Rich People More Likely to Steal Candy from a BabyCarolyn Castiglia
The Huffington Post reports, “Rich people are more likely to take candy from children, lie, cheat, endorse unethical behavior at work, and cut off pedestrians while driving, a study published Monday in the Proceedings of the National Academy of Sciences found.” Are you surprised? Or do you expect the wealthy and well-to-do to behave in more entitled, selfish ways?
HuffPo notes that the study’s most important achievement is that it “contradicts the notion that poor people are more likely to act unethically out of financial necessity.” Rather, it’s actually the “relative independence” and “increased privacy” that wealth affords which allows rich people to act unethically. So, which came first, the rich person or the sense of entitlement? Does a “me first” attitude lead individuals to behave in unscrupulous ways?
Paul Pitt, lead author of the study, suggests that “Elevated wealth status seems to make you want even more, and that increased want leads you to bend the rules or break the rules to serve your self-interest.” So the more wealthy selfish individuals become the more selfish they become. “We’re not saying you should distrust the rich, or the rich are corrupt,” Piff says. As CNN put it, “The researchers found that unethical behavior was closely related to positive feelings about greed …. even lower-status individuals were more prone to ethical lapses if they felt that greed was good.”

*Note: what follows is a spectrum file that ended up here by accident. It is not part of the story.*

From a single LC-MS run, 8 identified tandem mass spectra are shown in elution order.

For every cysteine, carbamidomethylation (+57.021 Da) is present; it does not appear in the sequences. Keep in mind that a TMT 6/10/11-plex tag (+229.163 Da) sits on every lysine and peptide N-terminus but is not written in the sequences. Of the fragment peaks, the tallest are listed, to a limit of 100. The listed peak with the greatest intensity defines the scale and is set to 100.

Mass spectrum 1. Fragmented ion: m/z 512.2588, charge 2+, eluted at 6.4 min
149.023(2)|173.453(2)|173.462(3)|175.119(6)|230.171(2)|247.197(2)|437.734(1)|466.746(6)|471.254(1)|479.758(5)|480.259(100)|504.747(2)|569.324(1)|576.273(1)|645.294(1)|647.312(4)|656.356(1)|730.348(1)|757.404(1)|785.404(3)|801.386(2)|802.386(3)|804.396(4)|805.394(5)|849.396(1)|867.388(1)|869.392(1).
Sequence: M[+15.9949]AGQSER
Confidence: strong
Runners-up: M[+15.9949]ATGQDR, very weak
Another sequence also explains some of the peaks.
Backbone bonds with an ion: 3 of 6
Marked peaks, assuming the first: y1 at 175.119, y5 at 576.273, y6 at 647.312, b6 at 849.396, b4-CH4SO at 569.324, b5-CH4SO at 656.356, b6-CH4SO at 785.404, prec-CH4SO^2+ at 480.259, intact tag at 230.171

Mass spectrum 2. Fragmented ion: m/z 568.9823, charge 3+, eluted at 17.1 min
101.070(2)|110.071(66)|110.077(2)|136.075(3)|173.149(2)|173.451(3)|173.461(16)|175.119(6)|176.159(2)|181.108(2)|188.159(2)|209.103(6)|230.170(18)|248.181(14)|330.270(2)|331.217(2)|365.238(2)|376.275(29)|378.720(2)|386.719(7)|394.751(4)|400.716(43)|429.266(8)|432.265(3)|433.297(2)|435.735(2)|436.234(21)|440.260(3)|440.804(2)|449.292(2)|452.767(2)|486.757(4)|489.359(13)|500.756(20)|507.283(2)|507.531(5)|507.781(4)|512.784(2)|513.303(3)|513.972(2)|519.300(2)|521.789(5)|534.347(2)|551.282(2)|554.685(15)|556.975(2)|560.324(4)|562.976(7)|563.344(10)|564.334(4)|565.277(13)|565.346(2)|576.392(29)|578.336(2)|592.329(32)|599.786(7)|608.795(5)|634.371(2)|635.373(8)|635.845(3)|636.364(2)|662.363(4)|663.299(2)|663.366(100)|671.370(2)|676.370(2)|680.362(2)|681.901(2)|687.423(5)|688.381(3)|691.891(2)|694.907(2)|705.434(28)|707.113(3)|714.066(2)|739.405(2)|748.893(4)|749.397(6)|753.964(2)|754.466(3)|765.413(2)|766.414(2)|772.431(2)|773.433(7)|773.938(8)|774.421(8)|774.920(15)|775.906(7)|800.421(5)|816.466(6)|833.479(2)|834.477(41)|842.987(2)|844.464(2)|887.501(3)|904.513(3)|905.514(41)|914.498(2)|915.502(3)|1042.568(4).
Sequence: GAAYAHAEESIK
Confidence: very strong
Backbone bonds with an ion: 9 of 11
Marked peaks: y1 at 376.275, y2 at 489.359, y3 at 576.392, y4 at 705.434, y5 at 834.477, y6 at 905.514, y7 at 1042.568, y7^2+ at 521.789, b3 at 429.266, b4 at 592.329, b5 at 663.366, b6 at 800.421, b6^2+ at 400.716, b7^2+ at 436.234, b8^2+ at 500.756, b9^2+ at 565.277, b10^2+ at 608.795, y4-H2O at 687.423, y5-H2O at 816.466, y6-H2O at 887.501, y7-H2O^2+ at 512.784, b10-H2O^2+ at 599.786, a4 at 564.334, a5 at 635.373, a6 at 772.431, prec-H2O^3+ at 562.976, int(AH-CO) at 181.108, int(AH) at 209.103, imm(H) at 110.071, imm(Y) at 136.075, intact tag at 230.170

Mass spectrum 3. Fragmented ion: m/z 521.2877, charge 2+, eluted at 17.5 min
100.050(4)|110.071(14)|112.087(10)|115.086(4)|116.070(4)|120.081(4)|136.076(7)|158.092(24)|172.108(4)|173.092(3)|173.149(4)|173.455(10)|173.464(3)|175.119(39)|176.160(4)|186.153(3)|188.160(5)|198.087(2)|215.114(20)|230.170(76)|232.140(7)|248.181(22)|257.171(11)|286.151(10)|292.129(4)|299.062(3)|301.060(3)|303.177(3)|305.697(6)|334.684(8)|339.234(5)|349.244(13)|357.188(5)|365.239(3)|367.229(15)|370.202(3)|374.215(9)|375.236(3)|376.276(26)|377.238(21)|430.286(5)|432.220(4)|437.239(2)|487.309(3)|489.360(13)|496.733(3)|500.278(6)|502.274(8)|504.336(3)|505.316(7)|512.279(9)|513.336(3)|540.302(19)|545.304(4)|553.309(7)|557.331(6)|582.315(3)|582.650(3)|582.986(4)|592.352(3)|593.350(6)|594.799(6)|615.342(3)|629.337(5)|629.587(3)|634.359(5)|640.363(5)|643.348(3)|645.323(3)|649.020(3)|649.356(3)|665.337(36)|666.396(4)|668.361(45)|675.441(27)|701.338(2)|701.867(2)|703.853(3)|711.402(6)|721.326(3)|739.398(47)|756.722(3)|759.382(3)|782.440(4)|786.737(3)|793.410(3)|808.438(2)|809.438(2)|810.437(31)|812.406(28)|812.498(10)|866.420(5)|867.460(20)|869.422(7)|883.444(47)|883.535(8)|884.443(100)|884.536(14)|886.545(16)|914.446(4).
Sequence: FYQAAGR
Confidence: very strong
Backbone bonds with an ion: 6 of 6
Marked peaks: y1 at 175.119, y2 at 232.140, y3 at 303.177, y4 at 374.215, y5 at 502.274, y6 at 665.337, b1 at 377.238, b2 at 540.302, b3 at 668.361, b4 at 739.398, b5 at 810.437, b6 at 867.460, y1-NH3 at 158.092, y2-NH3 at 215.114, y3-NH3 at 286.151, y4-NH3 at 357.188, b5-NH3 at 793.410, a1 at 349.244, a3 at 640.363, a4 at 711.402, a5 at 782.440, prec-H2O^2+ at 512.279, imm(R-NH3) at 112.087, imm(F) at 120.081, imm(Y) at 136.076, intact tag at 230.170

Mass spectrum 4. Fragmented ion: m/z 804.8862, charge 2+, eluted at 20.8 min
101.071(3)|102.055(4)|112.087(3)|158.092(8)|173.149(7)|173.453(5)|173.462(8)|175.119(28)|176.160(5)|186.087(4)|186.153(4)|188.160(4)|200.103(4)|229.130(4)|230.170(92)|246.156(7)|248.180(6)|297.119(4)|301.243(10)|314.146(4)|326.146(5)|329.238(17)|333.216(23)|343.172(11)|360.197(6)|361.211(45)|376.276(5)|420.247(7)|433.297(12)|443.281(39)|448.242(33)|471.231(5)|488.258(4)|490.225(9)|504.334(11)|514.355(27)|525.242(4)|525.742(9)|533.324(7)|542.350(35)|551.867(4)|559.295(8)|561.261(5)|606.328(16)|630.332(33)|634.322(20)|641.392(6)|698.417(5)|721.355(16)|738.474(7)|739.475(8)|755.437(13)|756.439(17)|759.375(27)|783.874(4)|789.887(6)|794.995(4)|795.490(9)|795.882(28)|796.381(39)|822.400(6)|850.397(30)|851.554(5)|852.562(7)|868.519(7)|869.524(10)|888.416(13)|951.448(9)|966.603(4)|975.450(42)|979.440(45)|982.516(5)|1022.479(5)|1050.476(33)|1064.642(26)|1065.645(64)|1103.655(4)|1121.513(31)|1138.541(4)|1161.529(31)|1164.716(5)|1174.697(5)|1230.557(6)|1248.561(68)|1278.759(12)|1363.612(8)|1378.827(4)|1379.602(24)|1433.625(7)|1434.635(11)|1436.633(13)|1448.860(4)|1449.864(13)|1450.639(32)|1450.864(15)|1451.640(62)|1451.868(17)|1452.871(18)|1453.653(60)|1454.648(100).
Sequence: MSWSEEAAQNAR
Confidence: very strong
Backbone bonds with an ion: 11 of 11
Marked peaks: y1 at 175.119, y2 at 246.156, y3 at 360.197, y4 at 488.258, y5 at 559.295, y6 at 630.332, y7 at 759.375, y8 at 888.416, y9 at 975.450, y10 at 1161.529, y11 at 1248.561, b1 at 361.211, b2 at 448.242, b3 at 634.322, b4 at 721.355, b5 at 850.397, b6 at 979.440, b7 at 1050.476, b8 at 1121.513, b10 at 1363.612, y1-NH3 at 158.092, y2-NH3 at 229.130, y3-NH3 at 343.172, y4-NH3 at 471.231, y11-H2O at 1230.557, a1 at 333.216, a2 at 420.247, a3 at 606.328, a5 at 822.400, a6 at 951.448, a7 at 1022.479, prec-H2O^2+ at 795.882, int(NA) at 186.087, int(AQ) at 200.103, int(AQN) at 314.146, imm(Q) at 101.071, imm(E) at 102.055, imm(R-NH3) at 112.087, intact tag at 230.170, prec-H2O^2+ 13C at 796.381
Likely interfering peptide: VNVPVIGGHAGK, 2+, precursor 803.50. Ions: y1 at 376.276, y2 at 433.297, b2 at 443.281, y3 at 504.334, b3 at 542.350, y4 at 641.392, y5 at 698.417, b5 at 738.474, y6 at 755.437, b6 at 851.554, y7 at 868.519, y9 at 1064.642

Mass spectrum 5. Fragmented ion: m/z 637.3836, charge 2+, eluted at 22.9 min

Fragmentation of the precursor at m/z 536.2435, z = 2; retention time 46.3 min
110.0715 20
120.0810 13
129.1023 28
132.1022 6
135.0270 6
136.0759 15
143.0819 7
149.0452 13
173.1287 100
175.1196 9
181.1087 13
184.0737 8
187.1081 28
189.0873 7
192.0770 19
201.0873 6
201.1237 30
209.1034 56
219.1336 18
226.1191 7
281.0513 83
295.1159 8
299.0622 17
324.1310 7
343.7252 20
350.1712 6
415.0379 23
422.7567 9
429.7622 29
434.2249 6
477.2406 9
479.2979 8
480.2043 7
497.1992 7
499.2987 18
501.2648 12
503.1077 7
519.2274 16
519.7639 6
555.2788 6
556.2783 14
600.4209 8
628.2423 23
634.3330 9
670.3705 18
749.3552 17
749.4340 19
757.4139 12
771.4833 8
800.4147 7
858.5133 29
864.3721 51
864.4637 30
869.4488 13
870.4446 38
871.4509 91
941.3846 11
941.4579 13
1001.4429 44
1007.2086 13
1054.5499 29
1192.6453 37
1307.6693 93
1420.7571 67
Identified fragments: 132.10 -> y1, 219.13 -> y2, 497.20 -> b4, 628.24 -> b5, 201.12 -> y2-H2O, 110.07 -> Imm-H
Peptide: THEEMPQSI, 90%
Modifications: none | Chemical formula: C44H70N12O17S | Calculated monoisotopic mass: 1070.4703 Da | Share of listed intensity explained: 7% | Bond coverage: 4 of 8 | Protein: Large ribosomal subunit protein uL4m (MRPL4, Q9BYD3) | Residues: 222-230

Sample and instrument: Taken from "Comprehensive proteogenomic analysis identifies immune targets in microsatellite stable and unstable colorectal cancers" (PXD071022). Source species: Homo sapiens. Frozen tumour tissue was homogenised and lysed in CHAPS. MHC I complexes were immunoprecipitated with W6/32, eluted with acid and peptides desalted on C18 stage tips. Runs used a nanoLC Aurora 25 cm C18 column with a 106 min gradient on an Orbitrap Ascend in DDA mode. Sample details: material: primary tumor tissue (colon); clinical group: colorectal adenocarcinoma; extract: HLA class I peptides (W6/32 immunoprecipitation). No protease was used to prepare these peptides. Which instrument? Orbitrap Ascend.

Study participants, for instance, were more likely to cheat on a dice game or mislead a hypothetical job candidate about an available position if they agreed strongly with a series of greed-related statements, such as “To be a successful person in this society, it is important to make use of every opportunity” and “It is not morally bad to think first of one’s own benefit and not other people’s.”
Does this mean that Republicans, who tend to advocate “personal responsibility and accountability” are less ethical than socially liberal Democrats? According to Piff, no. He says “the pattern held after the researchers took into account factors such as age, sex, ethnicity, and religious and political affiliations, all of which are associated with ethics and values.”
It’s understandable to a certain extent why rich people of all stripes fall victim to endless want. After all, rich people are so doted upon, they’re used to getting the best of everything – for free. Of course it’s ironic that celebrities and other wealthy folks are lavished with expensive gifts at marquis events when they’re the very people who can actually afford them. Treating the wealthy in this way spoils them, not unlike a child who is placated with sweets or some other treat every time he/she throws a tantrum. Just hold tight to that candy if you get it, kids, because some rich person might come by and take it!